SUNDRE — Rolling back nurses’ salaries as proposed by the provincial government could potentially trigger unintended consequences in a health-care system already struggling to cope with staff shortages, a local physician said.
“For the first time ever in my career, the Sundre Hospital Futures Committee has put an ad out saying ‘We’re hiring at the Sundre hospital’,” said Dr. Michelle Warren, adding she was asked to display the job posting at the Moose & Squirrel Medical Clinic, which she owns and operates with husband and colleague Dr. Rob Warren.
Warren said she has never throughout her time in Sundre since 1999 seen anything like that.
“Our nurses in Sundre work their buns off. And they’re always short staffed,” said Warren.
“Yet they give up coffee breaks, they work overtime, they come in and pull double shifts because it needs to be done. The hospital would not function without everybody that works there.”
Pointing to the situation at rural hospitals such as the facility in Rocky Mountain House, she said the temporary closure of some acute care beds was due not only to a lack of doctors but available staff as well.
Recognizing the uphill financial battle Alberta faces with a deficit that was already increasing prior to the pandemic and which has since grown much more, Warren said health-care costs are also rising as a direct result of a larger population, which translates to greater use of health-care services and therefore expenses.
“(And) as our population increases, there is no corresponding increased growth in the health-care budget,” she said.
“In the absence of revenue to pay for it, you’re going to have to decrease expenditures somehow,” she said.
Revenue side of the equation
However, expenditures are only a part of the larger equation, she said, adding another approach is to consider options to increase revenue. In other provinces, for example, there are health-care premiums people pay to help cover that cost.
“In Alberta, it’s completely free,” she said.
In the past, the province did have a health-care premium that required Albertans to pay a monthly fee of $44 for individuals or $88 for families. That program was stopped in 2009.
“We’ve got rising costs and no comparative rising income,” Warren said, adding there is no easy answer.
“For me, I think it is imperative that my rural parents have access to quality health care.”
Saying that people who choose to live in a rural area don’t deserve access to quality health care is unacceptable, she said.
As the province continues to emerge from the worst of the pandemic, the doctor predicts there will be a re-evaluation of how virtual care will be delivered in rural communities with a focus on designing a system that maintains continuity of care. That in turn will translate to fewer emergency room or hospital visits and improved health outcomes all around, which in the long-term will cost the health-care system significantly less money, she said.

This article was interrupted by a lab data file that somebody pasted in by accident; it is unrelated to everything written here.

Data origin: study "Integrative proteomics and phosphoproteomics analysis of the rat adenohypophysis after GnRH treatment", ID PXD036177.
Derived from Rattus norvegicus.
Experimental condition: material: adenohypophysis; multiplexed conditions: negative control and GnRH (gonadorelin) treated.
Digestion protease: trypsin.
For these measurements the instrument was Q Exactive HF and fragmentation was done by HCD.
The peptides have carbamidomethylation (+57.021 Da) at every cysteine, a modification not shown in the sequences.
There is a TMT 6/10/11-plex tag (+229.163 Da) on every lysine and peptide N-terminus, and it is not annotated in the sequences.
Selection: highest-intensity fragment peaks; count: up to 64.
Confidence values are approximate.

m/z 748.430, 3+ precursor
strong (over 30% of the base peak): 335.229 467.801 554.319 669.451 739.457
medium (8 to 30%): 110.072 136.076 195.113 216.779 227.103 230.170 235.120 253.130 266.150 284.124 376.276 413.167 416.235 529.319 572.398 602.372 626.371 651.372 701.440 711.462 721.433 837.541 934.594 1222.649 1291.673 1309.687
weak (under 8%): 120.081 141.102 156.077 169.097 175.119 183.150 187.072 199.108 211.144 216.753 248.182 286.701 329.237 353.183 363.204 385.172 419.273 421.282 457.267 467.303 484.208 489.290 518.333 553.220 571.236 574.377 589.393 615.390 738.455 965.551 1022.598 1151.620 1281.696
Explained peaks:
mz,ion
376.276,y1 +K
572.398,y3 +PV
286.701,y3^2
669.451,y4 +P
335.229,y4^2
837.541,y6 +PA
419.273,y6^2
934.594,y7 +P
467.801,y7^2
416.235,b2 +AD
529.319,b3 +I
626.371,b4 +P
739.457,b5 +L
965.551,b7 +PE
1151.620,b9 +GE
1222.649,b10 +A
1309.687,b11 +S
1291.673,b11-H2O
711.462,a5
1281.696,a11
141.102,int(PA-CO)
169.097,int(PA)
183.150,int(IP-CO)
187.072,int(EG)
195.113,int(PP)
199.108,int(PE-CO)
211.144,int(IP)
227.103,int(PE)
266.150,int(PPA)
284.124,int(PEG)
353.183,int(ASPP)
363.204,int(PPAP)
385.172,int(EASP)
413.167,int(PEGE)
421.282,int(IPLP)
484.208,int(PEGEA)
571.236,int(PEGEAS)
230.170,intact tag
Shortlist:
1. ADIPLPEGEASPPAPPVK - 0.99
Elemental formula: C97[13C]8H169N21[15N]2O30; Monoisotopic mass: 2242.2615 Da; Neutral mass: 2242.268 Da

“Preventative care costs way less than acute care does,” she said.
Yet comparatively very little is actually spent on primary care, which goes a long way to keeping people out of the hospital and emergency room in the first place, she added.
Preventative care also requires a network of support staff, she said.
“Everything from the janitorial and cleaning staff, who we can’t live without — they do an amazing job — to the nurses,” she said.
From LPNs and RNs to health-care aides, there is already a shortage, she said.
And rolling their salaries back is unlikely to inspire new graduates to fill those gaps, she added.
Drawing from her own personal past experience, Warren said she once had an opportunity to work in Invermere, B.C. and learned that no shortage of Alberta student graduates intended to move to the valley. And that was long before the provincial government in Alberta proposed cutting nurses’ salaries.
“Other jurisdictions are desperately needing help as well. Health care is a free market,” she said, later adding it’s also competitive.
Of course money isn’t necessarily the only factor new nurses consider when looking for a job, but also how they can expect to be treated, whether they feel respected as well as valued, and their overall job satisfaction, she said.
Asked how the provincial government praising nurses as heroes throughout the pandemic reconciles with rolling back their salaries, Warren said, “They (nurses) need the support — not just words of support, but they actually need to be shown support.”
She cautions the government’s approach to balancing the budget no matter what requires careful consideration of unintended consequences, and said elected officials should listen to the concerns nurses are raising.
“As a leader, you need to hear from people when you’re making a mistake,” she said, adding people must also be able to feel safe when speaking up.
“That’s important as well.”
When the Alberta government suddenly ended its agreement with the Alberta Medical Association — which is not a union like the Alberta Union of Provincial Employees that among other workers negotiates on behalf of nurses — physicians’ warnings about the rough road ahead went unheeded, she said.
“We saw what was going to happen, we predicted it, they did it anyway, and it happened,” she said.
“What we’re living with right now, is a direct consequence of those actions in 2020.”